by Bethan McKernan
In August 2011, as Libya's rebels and Nato jets began an assault
on Tripoli, Colonel Muammar Gaddafi delivered a speech calling on
his supporters to defend the country from foreign invaders.
"There is a conspiracy to control Libyan oil and to control Libyan
land, to colonise Libya once again. This is impossible,
impossible. We will fight until the last man and last woman to
defend Libya from east to west, north to south," he said in a
message broadcast by a pro-regime television station. Two months
later, the dictator was dragged bleeding and confused from a storm
drain in his hometown of Sirte, before being killed.
Nine years on, after the outbreak of a second civil war, Gaddafi's
proclamation is not far from the truth -- but as the US has
retreated from the role it played in his downfall, a constellation
of emboldened regional powers has descended on Libya instead. As
the battle moves to Sirte, gateway to the country's oil crescent, . . .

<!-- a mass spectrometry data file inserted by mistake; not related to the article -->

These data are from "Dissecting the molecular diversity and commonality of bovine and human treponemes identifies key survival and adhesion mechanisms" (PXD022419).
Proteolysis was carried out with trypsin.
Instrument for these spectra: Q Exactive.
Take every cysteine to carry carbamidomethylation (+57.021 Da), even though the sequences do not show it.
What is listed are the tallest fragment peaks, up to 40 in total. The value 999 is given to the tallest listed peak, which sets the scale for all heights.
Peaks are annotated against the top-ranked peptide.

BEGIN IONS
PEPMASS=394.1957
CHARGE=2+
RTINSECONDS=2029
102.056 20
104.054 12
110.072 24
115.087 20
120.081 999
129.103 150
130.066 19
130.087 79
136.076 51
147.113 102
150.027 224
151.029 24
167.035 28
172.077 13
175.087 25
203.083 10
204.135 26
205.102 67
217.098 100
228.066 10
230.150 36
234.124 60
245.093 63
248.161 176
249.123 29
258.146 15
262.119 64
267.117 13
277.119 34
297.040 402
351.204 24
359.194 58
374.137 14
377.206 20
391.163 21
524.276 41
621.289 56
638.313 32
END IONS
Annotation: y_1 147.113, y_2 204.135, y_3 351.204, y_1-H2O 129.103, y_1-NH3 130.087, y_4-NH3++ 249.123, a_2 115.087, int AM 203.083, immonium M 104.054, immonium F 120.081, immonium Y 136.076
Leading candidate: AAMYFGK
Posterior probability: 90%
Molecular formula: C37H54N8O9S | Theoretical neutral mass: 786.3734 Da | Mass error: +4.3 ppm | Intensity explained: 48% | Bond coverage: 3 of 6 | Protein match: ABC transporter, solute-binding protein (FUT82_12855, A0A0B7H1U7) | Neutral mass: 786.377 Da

Enver Masud, "Libya CW Factory(?) U.S. Threatened To
Nuke Opens," The Wisdom Fund, September 4, 1996
Andrew Buncombe and Paul Kelbie, "Libya Gives
£1.7bn to the Victims of Lockerbie, But the Questions Remain," The Independent (UK),
August 15, 2003
"Libya: A 'Socialist Paradise' Under Colonial Attack,"
The Wisdom Fund, April 1, 2011
Jean-Paul Pougala, "The Lies Behind the West's War
on Libya," pambazuka.org, April 14, 2011
Robert D. Crane, "Qaddafi Launched Program to
Privatize Libya's Oil to Every Citizen of Libya," The Wisdom Fund, May 12, 2011
Nick Turse, "Violence Has Spiked in Africa Since the Military Founded AFRICOM,
Pentagon Study Finds," The Intercept,
July 29 2019